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Three Baltimore Restaurant Design Trends

Open kitchens, floor-to-ceiling windows and restored mansions are some of the design features diners will see in new and refurbished restaurants in Greater Baltimore, including The Elephant, Citron and La Food Marketa.

1. Refreshing Historic Mansions


The building that held the iconic Brass Elephant restaurant reopened July 28 following an 18-month renovation. Owners Steven (pictured) and Linda Rivelis preserved the 19th century mansion’s historic details while adding modern touches. The Elephant, as it’s now called, serves food that’s globally inspired, much like the interior finishes.

Fans of the former incarnation will recognize the restored Tiffany-stained glass dome, Waterford crystal, Italian marble bar and intricately carved wood, sourced from a teak farm in India more than a century ago.


But diners will also see cleaner lines and fewer brass details. Metal railings get an updated treatment with top-to-bottom circles that mimic effervescent champagne bubbles.

“There was so much architecturally, we had to bring it down,” Linda says. The couple, who got married in the former restaurant, own a social change consultancy, design lab Eye Byte Solutions, and Very Special Older Properties, which restores older buildings.


Diners can opt for the formal, white-tablecloth dining room or grab a bite at one of the two bars, communal tables (pictured), or upstairs lounge, outfitted with contemporary black-and-white furniture.


Out in Baltimore County, the owner of the 70-year-old Milton Inn is refreshing the 1740 building to attract younger customers. Photos take the place of paintings depicting the surrounding horse country in the 1740 Lounge, says owner Brian Boston.

Track lighting has brightened up the space while padded, larger chairs were added to make it more inviting. The $400k renovation is wrapping up the first week in September and coincides with the Sparks restaurant's 70-year-anniversary.

2. Bringing Nature Into The Space


Caterer Charles Levine’s 275-seat restaurant at Quarry Lake at Greenspring will house a unique feature when it opens later this year: expansive views of the man-made lake, the defining feature of the 230-acre Pikesville retail, residential and office development from Obrecht Properties. Charles has installed floor-to-ceiling, 12-foot-high windows that allow diners to take in those lake views while digging into the contemporary American cuisine.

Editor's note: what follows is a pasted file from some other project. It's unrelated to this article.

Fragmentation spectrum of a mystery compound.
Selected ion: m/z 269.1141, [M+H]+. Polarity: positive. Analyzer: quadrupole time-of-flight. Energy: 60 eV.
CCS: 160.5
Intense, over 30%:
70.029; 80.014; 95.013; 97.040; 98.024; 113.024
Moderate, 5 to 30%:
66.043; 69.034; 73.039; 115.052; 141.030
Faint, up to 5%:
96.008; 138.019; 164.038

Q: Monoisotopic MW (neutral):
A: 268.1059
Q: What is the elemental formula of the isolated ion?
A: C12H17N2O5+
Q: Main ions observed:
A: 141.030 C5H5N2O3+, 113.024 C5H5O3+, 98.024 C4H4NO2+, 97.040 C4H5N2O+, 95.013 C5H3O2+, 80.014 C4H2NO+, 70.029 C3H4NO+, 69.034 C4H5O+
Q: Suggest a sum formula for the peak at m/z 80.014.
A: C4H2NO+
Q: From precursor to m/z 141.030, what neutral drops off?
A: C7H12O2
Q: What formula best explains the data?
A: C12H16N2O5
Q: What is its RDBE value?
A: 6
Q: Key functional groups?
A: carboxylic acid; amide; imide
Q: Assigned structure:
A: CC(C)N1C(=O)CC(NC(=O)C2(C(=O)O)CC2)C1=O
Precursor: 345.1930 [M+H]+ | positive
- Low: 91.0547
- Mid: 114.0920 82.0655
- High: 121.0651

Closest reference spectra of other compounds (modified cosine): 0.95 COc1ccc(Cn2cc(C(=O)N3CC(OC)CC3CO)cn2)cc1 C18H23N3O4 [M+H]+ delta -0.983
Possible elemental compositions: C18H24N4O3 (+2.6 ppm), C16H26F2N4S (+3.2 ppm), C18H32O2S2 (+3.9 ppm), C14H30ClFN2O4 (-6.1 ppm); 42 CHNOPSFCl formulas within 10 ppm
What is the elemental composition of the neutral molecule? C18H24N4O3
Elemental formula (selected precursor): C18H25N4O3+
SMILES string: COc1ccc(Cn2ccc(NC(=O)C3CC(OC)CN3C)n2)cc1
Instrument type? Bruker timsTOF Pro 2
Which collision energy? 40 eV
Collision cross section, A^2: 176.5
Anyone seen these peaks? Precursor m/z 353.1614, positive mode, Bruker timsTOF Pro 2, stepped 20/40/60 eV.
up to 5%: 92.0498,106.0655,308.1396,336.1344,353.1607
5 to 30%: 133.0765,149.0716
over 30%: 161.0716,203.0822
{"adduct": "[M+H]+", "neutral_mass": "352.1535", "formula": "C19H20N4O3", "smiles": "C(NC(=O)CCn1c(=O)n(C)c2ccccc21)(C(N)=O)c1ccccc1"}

A glass NanaWall, or sliding glass wall, opens up to the 100-seat deck and 2k SF lounge. It will open up on warmer days, blending the outdoors and indoors.

“You can see the rippling of the water. We wanted that to flow inside,” Charles says. “It extends the outside in.”

3. Open Kitchens


For The Food Market owner and chef Chad Gauss, the most important element of restaurant design is transparency. With that in mind, Chad designed an open kitchen at La Food Marketa, the Latin American restaurant he’s opening in early September at Quarry Lake. (His popular Hampden restaurant also incorporates this feature).

Everything should be visible and open for the guests,” Chad says. “It’s like a fish tank—you see exactly what’s going on.”


Having an open kitchen also means there’s no wall separating the front-of-house from back-of-house staff.

“I want everyone to feel like they’re part of one team,” Chad says. “It creates unity with your employees.”

Other design features at the 120-seat restaurant at the Shops at Quarry Lake (pictured) will include use of steel, tiles, oak and chandeliers. A neon sign will greet guests, giving the space a retro vibe.


The operators of the Four Seasons Hotel Baltimore’s Wit & Wisdom also embraced an open kitchen with its recent $500k renovation. The Harbor East restaurant knocked down a wall to allow dining room guests to watch chefs prepare the restaurant’s contemporary, seasonal cuisine. The operators also added 12 premium seats right next to the kitchen, dubbed The Kitchen Table, for diners who want to be closer to the action.